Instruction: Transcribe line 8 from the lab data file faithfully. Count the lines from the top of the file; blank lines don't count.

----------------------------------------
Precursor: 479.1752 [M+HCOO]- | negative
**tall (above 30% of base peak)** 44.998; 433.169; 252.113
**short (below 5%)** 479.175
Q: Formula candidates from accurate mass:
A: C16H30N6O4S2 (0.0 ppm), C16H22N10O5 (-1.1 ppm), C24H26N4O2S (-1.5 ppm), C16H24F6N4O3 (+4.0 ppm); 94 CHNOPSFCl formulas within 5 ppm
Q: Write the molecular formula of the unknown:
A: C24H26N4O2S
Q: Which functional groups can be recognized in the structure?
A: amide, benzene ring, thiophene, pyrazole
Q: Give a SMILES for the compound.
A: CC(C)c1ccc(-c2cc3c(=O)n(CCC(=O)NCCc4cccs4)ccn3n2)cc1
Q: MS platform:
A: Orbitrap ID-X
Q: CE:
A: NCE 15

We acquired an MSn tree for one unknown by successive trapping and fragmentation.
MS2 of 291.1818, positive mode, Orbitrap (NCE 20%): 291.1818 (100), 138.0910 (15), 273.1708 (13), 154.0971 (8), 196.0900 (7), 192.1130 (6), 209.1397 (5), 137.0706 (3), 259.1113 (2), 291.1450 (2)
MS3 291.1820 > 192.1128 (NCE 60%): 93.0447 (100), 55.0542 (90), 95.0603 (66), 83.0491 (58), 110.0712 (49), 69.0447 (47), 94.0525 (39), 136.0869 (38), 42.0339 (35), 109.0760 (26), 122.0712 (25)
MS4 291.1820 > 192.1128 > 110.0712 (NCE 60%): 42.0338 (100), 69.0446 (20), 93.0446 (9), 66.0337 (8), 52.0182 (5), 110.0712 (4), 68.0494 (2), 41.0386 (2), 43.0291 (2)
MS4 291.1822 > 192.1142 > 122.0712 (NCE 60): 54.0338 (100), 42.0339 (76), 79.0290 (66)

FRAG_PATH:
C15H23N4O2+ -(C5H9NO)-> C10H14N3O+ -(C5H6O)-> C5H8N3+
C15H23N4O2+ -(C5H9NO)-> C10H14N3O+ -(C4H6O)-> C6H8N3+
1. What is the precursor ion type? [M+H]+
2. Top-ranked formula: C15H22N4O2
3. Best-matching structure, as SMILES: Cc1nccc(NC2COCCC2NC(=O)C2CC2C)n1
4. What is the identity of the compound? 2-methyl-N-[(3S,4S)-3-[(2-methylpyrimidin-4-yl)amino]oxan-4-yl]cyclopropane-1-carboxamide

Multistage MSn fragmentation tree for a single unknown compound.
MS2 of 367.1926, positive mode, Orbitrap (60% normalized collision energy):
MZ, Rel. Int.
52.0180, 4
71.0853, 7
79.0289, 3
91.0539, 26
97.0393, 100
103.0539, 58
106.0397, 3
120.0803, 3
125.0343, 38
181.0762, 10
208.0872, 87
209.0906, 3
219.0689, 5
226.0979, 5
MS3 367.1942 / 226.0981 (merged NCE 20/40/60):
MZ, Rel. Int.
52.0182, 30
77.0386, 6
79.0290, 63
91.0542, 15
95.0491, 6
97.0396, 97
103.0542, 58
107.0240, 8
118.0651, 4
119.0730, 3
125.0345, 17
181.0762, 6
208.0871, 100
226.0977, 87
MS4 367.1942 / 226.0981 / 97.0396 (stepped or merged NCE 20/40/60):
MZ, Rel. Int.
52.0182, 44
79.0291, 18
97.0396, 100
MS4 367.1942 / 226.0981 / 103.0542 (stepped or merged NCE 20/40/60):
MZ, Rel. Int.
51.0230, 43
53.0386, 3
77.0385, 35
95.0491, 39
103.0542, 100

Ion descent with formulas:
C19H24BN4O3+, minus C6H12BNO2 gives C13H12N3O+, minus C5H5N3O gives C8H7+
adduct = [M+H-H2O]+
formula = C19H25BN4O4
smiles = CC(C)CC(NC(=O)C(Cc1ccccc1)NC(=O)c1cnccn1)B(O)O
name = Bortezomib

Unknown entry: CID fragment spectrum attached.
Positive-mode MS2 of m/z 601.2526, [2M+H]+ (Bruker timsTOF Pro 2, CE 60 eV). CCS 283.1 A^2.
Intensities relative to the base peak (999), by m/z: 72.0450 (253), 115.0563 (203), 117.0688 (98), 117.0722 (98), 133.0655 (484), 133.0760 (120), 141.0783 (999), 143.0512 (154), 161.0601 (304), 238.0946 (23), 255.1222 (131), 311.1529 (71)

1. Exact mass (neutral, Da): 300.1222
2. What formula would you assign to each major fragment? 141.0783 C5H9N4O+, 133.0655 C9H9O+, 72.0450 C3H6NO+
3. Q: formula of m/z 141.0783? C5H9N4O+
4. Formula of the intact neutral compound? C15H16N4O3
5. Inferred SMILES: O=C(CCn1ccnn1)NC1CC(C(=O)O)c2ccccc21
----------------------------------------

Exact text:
Q: Which functional groups can be recognized in the structure?